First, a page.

Alex Lewis ’16 is inspiring many people in his community and around the world with his Card Window Poetry project.
By Sarah Mulnick ’17
When Alex Lewis ’16 moved to Colorado Springs, Colorado, after graduation to work with YoungLife, the national Christian youth organization he had been involved with while at Elon, he wasn’t expecting to start a movement that would span the world.
New to the city, Lewis sought ways to creatively encourage and educate the students in the program. He immersed himself in the poetry community in his new home, and soon began drawing inspiration from what others were accomplishing. One day in August, he went home and felt a desire to start something to empower others. “Really the inspiration was the people that I was interacting with on a daily basis,” Lewis says.
He took that inspiration to create a website, www.carwindowpoetry.com, and Car Window Poetry was born. The idea is quite simple: to inspire students and members of the community to take a moment to make a positive change by writing poems and sharing them with others. People can use a form on the website to write a few lines of poetry on it, print it and then place it on a stranger’s car.
By doing this, Lewis says, he hoped to “create something that would spread to other people and cities.” He wasn’t involved with poetry while he was studying strategic communications at Elon University, though from time to time he’d collaborate writing a rap lyric for a friend’s song. “I wouldn’t have classified myself as a poet,” he says. He couldn’t have known then his project would spread around the world, but after attention from national news outlets and the dedicated efforts of those inspired by the attempts to improve their communities, that’s exactly what has happened.
When “NBC Nightly News” picked up his story in November, he had already distributed hundreds of cards to complete strangers. His success shows the truth behind his mantra, “words matter,” which is at the heart of his Car Window Poetry project. Lewis hopes to not only brighten someone’s day with the gesture, but to also show them that even the smallest piece of paper can make a difference. It has the added bonus of turning around something negative—most people associate slips of paper on their car with a speeding ticket or an annoying brochure—and making it a positive moment.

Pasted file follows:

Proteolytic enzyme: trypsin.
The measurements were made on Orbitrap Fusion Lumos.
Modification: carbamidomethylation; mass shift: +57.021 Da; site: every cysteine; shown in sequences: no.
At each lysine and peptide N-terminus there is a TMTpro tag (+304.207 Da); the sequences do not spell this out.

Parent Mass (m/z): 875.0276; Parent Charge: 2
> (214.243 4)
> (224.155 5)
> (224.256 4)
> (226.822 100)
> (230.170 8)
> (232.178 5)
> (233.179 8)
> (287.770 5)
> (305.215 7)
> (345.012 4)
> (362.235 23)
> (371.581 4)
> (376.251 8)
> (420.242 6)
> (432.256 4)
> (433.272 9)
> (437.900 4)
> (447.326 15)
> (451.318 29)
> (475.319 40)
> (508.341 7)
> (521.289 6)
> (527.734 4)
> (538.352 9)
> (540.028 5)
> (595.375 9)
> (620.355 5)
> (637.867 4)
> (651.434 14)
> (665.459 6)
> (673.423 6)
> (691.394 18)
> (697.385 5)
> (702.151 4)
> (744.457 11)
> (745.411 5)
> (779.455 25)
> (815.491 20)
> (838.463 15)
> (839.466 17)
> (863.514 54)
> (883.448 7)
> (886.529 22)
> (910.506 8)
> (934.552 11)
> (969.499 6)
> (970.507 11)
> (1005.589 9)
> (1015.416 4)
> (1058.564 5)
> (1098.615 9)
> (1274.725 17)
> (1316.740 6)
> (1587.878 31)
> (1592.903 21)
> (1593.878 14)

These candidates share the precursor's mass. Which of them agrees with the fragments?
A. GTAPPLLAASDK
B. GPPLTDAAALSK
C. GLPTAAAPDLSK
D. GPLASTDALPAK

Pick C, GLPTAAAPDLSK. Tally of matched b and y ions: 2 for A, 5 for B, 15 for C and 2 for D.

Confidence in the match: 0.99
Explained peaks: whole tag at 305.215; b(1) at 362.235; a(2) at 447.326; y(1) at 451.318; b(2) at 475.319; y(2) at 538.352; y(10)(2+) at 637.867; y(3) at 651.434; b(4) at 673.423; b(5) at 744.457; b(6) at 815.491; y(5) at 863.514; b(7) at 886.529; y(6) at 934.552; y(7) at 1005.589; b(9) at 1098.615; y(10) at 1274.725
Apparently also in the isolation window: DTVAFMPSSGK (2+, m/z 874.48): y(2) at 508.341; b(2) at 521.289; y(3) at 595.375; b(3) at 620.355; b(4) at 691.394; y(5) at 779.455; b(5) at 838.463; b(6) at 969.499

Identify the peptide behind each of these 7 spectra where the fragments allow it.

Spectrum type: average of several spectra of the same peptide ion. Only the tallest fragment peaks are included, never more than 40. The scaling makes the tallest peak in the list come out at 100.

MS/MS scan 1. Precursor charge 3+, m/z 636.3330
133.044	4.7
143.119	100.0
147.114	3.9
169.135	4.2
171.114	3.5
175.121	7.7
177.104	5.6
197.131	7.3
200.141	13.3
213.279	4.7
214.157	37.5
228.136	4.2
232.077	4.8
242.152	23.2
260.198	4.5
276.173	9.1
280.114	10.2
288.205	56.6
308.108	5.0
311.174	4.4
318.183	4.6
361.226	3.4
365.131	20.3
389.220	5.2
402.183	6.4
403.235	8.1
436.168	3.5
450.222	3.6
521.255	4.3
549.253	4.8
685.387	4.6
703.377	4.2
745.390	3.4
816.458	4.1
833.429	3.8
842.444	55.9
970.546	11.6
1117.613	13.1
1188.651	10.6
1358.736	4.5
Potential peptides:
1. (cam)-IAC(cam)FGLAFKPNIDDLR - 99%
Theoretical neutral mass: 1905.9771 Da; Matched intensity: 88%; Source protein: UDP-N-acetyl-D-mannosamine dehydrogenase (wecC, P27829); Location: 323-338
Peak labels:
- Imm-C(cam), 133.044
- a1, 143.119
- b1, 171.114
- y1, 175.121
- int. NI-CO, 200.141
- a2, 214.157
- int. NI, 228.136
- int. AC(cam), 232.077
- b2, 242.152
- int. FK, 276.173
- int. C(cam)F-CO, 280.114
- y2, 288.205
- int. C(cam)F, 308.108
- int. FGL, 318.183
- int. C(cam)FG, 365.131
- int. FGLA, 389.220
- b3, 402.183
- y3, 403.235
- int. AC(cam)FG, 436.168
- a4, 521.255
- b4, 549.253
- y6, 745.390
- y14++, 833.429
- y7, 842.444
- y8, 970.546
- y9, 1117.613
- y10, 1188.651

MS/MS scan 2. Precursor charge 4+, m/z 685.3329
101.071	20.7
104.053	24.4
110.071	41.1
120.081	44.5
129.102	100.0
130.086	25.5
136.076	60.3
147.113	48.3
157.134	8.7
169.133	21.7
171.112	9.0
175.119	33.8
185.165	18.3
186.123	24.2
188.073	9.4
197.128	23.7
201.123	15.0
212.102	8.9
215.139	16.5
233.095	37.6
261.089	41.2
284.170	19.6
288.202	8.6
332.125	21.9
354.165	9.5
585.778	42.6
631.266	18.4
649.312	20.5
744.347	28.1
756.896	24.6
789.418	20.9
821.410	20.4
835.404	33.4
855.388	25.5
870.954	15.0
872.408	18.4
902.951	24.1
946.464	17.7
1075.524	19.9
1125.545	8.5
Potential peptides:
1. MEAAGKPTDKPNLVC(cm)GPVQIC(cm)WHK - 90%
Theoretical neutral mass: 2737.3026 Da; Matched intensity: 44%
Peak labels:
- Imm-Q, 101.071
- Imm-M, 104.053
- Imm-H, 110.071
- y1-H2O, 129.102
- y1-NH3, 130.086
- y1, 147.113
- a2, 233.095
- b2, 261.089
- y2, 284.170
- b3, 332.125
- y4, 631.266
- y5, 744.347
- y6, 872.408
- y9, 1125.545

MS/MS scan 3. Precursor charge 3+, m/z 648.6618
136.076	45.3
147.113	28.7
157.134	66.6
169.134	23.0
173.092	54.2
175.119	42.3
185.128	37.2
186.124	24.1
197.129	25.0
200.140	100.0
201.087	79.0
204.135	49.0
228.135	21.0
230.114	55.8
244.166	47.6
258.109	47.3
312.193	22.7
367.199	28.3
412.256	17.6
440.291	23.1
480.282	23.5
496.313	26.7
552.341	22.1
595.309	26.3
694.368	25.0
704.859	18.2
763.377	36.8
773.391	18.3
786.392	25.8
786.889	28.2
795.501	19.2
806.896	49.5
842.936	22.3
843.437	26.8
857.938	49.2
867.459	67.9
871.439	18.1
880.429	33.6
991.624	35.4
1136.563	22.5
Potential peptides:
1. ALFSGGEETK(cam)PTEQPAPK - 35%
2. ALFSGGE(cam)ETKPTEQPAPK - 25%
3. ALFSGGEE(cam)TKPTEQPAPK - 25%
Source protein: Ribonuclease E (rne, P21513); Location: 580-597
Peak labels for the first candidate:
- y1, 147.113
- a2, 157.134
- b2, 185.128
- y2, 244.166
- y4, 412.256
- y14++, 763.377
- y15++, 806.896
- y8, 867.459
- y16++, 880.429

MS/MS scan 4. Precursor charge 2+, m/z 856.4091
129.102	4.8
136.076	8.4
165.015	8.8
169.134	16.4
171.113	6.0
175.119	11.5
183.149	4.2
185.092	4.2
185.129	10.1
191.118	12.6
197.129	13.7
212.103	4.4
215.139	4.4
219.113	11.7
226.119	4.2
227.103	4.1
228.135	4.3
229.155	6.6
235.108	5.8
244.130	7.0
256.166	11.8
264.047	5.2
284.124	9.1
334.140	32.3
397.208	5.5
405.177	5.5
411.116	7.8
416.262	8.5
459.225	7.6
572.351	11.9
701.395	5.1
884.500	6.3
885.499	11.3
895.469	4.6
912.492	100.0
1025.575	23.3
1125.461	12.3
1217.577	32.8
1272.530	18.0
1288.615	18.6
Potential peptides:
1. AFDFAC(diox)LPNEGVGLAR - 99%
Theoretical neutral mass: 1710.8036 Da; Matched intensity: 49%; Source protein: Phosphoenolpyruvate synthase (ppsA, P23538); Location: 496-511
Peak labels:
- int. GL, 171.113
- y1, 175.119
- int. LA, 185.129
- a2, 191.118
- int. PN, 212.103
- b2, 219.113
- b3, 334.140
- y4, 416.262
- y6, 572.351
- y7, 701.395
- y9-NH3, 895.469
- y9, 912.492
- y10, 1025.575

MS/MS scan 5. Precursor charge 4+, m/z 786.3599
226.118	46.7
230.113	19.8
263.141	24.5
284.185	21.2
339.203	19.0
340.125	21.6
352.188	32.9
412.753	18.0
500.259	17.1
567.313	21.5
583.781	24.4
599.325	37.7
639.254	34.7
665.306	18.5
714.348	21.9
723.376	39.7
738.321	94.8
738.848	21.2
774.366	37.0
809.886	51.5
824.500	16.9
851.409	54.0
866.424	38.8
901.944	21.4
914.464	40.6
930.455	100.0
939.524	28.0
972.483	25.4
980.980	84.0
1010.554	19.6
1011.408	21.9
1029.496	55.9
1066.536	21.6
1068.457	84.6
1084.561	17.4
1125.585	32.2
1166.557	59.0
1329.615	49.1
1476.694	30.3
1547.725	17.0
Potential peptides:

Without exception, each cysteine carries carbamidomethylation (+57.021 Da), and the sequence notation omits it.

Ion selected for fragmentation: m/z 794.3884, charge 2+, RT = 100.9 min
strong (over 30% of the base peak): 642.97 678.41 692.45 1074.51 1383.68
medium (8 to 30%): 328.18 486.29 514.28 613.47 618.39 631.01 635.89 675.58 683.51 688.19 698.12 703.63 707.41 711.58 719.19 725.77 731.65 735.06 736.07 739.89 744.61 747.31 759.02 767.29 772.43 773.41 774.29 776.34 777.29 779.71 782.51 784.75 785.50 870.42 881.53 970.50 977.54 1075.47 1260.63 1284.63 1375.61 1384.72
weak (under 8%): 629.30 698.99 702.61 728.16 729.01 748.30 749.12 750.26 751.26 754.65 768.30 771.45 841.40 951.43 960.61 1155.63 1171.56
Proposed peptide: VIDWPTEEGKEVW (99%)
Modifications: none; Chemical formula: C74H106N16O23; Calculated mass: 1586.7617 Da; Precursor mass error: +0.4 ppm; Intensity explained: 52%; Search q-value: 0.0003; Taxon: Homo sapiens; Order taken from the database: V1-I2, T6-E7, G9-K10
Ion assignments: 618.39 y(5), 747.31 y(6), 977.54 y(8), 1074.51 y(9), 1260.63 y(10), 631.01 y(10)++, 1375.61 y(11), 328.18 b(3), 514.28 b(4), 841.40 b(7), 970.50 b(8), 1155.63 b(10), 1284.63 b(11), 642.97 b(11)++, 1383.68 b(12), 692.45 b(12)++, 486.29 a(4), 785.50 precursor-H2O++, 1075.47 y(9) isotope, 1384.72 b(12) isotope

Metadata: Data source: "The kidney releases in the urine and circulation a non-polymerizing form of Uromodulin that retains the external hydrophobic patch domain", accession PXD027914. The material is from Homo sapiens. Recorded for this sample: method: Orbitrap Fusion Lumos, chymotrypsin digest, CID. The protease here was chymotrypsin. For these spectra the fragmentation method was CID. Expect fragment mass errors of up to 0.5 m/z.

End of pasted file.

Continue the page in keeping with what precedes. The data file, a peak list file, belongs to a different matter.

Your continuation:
Since then, other local and national outlets, including CNN, have shared his story. Because so many have heard about Car Window Poetry, chapter leaders in YoungLife from nearly all 50 states, to Canada and Australia, are adopting the movement. “That’s really where a lot of the beauty of the project has been,” he says, referring to the people of all ages and backgrounds who have adopted his idea to make a difference in their communities through their own acts of kindness. The blank poetry cards are being downloaded in places like Malaysia, India and South Africa, he adds.
Lewis’ goal now is to continue promoting the project in any way he can. “People need someone who is there for them,” he says. “They need someone who is willing to encourage them, to speak to their life in some way. I see Car Window Poetry as a small way to do that.”